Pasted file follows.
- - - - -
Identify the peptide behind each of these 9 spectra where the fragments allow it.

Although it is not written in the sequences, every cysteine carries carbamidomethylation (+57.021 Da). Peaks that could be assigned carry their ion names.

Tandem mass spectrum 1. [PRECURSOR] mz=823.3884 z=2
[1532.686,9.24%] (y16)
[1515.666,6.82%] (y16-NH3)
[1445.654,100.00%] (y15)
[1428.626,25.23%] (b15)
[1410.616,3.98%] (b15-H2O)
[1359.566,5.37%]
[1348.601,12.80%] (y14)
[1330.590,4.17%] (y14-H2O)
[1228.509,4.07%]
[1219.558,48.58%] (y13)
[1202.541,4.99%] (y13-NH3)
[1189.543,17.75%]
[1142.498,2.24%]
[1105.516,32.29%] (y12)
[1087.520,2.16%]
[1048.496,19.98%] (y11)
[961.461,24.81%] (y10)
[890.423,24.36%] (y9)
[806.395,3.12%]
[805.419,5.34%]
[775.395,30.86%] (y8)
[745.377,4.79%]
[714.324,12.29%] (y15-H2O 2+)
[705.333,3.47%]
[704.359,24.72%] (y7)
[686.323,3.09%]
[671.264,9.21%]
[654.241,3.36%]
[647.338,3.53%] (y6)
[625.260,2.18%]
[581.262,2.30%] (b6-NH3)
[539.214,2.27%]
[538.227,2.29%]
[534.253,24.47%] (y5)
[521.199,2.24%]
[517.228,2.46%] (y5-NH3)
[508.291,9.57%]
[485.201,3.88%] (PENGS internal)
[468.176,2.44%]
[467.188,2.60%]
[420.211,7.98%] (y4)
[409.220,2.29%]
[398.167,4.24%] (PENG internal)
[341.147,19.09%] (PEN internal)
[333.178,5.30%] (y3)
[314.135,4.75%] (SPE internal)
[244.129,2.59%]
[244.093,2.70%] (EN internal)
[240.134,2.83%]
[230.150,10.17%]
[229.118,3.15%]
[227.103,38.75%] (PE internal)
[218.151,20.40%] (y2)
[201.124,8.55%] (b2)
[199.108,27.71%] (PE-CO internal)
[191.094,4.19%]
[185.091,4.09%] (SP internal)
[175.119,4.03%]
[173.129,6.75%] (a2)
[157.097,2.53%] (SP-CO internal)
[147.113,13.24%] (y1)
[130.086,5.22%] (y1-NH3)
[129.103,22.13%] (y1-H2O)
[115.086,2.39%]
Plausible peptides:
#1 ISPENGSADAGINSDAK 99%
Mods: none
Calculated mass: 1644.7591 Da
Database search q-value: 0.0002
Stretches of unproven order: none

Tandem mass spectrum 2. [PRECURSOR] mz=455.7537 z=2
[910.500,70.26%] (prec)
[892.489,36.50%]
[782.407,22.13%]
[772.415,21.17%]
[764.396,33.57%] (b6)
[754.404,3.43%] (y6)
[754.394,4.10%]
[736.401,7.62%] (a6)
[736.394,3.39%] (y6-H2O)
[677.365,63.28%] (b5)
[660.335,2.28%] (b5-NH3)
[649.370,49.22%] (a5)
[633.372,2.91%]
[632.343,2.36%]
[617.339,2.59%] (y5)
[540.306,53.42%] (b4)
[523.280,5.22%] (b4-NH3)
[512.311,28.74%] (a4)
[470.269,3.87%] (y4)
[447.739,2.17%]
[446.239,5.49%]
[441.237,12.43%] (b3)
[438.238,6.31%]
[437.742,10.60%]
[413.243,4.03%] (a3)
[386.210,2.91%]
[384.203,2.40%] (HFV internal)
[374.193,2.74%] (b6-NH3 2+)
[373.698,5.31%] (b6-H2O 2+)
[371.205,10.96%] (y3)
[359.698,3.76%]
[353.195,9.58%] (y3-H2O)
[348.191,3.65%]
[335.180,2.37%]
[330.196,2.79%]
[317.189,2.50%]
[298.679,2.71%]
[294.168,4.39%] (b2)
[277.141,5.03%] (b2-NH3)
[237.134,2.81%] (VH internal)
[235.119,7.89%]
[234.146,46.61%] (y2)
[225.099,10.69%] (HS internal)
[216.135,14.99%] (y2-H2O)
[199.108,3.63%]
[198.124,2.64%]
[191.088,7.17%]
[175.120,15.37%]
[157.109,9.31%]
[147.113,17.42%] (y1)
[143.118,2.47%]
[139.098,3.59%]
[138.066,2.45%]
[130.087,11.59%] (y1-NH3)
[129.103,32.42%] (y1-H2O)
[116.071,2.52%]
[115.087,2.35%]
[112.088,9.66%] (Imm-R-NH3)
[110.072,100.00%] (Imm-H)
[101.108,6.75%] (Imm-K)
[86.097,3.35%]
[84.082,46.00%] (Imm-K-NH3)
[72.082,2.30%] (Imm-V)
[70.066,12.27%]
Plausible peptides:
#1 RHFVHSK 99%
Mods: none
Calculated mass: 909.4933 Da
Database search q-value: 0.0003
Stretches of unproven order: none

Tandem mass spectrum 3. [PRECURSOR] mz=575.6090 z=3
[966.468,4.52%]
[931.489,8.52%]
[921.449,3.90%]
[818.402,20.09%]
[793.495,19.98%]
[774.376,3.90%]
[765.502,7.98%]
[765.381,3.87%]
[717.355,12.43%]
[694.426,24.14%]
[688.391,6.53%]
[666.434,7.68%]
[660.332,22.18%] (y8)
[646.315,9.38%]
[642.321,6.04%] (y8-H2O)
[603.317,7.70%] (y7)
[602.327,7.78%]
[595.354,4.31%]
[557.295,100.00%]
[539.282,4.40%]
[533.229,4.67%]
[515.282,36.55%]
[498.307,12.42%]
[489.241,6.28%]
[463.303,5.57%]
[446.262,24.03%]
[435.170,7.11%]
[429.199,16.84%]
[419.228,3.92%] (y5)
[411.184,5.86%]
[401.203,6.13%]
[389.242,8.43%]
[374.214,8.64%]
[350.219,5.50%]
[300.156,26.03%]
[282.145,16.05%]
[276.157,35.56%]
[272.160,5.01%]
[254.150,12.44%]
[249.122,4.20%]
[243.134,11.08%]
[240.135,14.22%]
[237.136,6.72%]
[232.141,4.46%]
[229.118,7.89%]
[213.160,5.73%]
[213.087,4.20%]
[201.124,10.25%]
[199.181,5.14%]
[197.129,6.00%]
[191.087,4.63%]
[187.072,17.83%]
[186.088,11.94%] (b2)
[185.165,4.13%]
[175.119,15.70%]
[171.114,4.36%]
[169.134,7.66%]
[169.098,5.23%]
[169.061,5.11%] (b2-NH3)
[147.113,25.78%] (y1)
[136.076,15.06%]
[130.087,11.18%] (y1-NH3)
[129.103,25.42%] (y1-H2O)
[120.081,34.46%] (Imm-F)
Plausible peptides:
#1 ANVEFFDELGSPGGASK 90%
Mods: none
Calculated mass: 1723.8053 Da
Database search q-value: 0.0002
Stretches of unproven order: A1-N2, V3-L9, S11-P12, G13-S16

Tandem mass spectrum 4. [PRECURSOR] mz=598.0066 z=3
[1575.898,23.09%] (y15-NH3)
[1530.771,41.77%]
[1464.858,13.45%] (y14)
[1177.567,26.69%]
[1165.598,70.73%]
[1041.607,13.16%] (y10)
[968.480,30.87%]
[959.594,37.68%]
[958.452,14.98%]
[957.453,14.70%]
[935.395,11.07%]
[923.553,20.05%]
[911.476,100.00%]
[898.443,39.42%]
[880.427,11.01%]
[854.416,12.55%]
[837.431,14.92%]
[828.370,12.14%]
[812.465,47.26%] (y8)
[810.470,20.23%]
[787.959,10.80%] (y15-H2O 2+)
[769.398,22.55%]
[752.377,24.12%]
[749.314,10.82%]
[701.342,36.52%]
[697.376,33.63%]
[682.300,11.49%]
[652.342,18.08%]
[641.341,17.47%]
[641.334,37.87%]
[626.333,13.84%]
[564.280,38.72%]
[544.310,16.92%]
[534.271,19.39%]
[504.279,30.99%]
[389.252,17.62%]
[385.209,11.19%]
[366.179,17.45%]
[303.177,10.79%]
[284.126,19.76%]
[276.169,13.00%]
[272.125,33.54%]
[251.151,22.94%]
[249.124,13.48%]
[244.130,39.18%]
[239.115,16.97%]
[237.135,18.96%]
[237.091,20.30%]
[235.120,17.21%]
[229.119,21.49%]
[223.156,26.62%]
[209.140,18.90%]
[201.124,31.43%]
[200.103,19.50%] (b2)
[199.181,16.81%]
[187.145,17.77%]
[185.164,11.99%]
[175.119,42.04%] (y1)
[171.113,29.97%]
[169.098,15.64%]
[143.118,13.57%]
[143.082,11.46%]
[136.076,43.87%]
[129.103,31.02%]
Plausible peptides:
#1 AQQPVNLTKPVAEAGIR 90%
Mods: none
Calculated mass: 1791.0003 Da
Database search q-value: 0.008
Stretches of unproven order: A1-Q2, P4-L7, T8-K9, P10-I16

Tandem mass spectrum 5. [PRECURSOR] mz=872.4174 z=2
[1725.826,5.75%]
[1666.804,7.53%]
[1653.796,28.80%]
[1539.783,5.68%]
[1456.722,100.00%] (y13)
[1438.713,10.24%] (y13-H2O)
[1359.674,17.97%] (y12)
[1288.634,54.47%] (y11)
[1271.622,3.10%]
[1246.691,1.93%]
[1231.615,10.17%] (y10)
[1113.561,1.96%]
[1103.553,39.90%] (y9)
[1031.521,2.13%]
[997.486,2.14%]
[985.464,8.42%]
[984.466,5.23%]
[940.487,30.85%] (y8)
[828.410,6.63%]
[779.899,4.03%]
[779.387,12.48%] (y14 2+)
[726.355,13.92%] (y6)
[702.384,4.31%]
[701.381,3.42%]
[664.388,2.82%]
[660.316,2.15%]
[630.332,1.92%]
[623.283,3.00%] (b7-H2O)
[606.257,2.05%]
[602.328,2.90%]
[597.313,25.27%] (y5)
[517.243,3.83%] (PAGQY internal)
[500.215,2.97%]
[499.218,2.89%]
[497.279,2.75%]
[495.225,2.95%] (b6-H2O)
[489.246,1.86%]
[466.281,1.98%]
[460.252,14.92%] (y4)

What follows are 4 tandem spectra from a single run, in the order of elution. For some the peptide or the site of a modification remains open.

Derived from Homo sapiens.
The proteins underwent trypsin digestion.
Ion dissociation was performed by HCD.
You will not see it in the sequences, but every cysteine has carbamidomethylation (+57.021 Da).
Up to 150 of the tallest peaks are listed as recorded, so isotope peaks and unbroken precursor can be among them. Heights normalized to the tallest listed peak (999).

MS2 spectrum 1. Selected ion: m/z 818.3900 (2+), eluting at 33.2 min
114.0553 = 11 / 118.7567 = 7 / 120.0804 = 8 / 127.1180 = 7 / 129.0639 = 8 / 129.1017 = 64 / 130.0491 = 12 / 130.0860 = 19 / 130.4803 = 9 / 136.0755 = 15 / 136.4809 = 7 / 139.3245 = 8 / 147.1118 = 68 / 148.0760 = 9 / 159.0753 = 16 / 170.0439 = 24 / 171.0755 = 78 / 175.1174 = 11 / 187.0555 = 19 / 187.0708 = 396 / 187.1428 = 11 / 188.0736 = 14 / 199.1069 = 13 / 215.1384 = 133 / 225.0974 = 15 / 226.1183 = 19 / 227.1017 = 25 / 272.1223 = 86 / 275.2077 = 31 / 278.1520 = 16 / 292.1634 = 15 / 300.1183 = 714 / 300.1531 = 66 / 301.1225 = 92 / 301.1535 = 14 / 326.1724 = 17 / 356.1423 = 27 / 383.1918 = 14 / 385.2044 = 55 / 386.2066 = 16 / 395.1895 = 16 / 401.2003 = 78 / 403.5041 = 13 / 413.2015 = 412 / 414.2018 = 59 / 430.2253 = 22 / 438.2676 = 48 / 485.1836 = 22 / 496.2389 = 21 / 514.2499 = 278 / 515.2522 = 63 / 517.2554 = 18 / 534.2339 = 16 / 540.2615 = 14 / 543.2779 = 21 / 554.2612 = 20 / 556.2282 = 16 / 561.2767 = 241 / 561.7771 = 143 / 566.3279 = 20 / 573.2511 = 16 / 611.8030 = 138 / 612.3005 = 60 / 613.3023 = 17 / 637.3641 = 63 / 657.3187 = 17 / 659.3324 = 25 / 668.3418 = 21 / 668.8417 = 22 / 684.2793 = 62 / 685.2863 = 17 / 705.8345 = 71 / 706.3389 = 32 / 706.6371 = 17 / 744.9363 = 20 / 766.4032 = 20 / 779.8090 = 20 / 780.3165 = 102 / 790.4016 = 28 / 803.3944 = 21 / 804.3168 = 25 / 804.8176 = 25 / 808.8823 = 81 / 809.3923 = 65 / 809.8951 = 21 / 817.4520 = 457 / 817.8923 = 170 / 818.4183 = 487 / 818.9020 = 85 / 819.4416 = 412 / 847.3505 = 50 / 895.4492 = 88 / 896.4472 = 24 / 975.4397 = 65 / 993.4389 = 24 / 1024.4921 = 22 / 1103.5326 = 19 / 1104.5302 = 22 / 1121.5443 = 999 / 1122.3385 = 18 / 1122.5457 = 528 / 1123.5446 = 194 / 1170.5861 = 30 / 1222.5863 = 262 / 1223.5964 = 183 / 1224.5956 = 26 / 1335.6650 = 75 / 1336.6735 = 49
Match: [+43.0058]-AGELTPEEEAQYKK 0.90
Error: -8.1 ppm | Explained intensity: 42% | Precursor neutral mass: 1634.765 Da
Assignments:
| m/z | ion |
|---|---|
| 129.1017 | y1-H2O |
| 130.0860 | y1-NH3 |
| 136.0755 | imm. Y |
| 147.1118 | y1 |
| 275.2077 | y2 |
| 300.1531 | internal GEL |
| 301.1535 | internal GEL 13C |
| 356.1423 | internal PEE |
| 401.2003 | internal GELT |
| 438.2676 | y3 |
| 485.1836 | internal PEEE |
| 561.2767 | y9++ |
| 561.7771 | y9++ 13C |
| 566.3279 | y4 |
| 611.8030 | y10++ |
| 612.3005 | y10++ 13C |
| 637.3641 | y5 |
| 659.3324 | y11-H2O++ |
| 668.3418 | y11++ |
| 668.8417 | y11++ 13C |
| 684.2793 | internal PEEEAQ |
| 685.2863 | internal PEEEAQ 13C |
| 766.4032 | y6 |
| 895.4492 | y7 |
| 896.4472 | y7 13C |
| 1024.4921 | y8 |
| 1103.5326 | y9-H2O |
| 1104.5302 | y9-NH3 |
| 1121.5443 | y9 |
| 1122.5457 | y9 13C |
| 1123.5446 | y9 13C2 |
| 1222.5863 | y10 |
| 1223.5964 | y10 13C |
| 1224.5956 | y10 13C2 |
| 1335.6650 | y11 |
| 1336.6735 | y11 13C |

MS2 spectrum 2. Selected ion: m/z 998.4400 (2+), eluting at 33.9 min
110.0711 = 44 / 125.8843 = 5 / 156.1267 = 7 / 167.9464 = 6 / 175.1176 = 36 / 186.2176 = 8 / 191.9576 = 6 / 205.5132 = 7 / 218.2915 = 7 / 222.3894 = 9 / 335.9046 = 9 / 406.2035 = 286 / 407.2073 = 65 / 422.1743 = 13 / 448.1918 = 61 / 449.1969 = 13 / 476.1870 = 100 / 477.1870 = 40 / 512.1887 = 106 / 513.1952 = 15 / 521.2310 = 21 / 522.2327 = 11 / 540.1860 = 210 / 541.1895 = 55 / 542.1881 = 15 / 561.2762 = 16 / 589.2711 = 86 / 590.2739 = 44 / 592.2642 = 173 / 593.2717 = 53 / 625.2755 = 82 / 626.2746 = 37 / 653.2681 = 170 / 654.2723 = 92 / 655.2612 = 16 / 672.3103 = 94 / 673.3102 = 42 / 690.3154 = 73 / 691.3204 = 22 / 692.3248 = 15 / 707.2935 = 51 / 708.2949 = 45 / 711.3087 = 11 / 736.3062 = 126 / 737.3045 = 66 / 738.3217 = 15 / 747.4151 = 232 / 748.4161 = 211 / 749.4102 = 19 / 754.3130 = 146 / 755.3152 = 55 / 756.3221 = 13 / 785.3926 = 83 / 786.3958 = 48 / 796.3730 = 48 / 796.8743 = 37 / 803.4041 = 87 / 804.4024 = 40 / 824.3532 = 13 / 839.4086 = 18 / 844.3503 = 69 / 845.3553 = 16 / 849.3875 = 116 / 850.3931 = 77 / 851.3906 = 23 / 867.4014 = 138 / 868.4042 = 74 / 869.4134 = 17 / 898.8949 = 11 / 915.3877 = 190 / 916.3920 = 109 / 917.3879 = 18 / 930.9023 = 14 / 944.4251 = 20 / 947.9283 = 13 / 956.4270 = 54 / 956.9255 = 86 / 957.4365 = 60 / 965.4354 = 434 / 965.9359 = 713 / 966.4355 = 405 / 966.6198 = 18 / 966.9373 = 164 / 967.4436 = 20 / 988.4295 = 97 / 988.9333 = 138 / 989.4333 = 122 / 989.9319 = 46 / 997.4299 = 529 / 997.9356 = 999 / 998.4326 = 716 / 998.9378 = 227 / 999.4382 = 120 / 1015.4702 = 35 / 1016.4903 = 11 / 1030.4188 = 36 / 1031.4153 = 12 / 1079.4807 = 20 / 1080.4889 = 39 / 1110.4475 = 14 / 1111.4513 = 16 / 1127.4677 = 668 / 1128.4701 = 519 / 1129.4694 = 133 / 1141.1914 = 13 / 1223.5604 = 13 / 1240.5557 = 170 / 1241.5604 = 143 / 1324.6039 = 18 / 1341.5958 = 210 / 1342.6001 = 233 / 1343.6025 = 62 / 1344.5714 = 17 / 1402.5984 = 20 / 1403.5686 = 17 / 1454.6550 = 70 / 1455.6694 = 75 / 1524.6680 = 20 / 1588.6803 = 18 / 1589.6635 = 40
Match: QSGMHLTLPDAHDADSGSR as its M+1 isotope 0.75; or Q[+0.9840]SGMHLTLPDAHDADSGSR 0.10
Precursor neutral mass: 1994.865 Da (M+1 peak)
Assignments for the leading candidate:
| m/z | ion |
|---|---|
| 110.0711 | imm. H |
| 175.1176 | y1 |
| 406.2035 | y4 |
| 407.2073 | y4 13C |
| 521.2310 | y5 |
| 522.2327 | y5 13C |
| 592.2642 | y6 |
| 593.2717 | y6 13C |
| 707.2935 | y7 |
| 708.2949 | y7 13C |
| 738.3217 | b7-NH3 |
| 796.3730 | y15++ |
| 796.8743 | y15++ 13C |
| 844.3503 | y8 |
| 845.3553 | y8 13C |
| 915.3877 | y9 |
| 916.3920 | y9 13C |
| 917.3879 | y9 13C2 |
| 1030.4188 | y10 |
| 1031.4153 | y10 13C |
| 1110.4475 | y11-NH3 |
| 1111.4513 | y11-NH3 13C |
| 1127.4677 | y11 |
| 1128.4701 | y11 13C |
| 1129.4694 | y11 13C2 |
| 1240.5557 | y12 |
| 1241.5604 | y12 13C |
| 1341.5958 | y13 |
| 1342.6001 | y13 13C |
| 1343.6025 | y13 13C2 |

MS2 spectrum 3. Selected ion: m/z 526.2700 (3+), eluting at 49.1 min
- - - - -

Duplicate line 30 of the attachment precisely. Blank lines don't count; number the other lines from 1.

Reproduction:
[671.264,9.21%]